Roger Nusbaum Blog | Inspiration | Talkmarkets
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Roger Nusbaum brings 30 years of investment industry experience into his newest role as ETF Strategist at AdvisorShares.

For many years the Random Roger blog has focused on portfolio construction, behavioral finance, the need for innovative retirement solutions and ETF thought ... more


Date: Sunday, November 25, 2018 2:40 AM EDT

The importance and benefits of determining your own outcome.

For starters click through to this video, it is only 41 seconds, of a young woman with one leg squatting what appears to be 135 pounds three times and then after the third squat, she lifts it above her head. Here's a still from the video;

​Here is a link from Quartz that says the average age that we in the US make it to being "healthy" is 69. Note that this is not life expectancy but something referred to as “healthy life expectancy at birth” which is measured by a so called HALE rating.

I've written many times about the extent to which Prescott (the city in Arizona where I live) is a mecca of sorts for successful aging. I see this at my gym and in the local fire department where I volunteer (been volunteering since 2003 and been the fire chief since 2012). Here is a picture I posted recently of someone from my gym who is 78 years old, decline benching 500 pounds.

The header picture for this post is from our annual #optoutside hike we do on Black Friday in Sedona. My wife and I usually hike with our friend Judy who is 74 and keeps up with us just fine (she hiked rim to rim at the Grand Canyon, a one day 22 mile hike, shortly after turning 70). For our Friday hike we took the Faye Canyon Trail in the Coconino National Forest. Somewhere in there is an arch that you can hike to and while we found the arch eventually the picture was taken from the "wrong trail." It required a lot of rock scrambling to get up to this point and Judy was able to do it just fine. We eventually found the side trail to the arch which required some more (but less than the first side trail) rock scrambling.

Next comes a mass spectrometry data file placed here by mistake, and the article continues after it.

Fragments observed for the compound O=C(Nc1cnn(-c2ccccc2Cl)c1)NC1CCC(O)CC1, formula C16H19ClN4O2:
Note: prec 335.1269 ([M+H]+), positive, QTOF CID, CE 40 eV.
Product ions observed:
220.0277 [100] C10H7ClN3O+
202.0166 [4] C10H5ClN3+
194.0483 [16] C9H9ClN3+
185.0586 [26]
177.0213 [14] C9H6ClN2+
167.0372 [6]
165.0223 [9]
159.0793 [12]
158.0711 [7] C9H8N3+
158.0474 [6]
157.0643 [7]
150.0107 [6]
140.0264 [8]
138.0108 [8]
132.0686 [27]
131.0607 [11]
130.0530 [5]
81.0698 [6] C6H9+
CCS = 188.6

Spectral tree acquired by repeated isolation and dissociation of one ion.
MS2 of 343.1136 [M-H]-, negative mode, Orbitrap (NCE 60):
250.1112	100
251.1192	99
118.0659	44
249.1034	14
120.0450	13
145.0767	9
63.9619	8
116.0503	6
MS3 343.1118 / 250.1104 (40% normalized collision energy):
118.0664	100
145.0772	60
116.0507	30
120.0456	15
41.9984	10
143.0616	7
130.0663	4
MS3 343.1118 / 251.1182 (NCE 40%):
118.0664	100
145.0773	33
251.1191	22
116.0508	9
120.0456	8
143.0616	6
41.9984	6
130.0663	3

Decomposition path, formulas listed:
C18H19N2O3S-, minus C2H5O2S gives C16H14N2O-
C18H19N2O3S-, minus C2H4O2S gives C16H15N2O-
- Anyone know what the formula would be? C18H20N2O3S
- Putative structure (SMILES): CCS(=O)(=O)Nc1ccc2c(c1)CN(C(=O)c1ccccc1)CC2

The reason I mention this in such detail is that the extent to which we do or do not become frail in "old" age has a huge impact on our quality of life and arguably how long we live. There are of course no absolutes but benching 500 pounds at 78 is world class elite and comfortably rock scrambling at 74 is very serious anti-frailty (a play on words with anti-fragile).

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